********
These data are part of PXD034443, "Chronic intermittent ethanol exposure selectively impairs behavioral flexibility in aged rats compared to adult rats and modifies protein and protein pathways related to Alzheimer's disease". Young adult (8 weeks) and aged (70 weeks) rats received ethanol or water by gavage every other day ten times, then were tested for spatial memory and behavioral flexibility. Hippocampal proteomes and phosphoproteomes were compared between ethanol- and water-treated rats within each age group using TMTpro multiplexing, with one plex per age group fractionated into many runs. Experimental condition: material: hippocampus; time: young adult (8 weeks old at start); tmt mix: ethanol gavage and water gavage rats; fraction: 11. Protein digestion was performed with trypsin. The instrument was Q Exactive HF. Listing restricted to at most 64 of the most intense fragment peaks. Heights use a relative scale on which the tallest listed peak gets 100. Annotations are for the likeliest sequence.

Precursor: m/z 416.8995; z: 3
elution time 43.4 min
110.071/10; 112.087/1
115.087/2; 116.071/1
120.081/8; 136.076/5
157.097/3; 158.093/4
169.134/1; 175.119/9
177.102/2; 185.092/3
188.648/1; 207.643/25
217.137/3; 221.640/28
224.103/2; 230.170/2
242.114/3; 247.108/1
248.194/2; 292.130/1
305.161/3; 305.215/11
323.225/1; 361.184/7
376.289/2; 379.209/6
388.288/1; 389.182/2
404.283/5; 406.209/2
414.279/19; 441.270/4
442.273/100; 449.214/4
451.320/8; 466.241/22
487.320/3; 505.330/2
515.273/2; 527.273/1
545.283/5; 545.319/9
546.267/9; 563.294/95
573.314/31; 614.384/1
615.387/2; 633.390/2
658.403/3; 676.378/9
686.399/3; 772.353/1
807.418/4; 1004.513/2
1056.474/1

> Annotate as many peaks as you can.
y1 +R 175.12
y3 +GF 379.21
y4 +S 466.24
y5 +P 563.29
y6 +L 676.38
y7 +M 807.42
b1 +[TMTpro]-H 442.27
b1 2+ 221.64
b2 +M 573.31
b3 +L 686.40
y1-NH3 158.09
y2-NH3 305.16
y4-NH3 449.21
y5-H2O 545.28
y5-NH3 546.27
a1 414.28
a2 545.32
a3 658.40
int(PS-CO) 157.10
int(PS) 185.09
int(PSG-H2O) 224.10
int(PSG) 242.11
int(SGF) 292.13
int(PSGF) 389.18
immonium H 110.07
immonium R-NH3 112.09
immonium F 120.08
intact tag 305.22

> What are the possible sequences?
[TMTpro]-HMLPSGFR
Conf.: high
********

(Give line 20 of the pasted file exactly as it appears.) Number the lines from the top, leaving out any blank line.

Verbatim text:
414.279/19; 441.270/4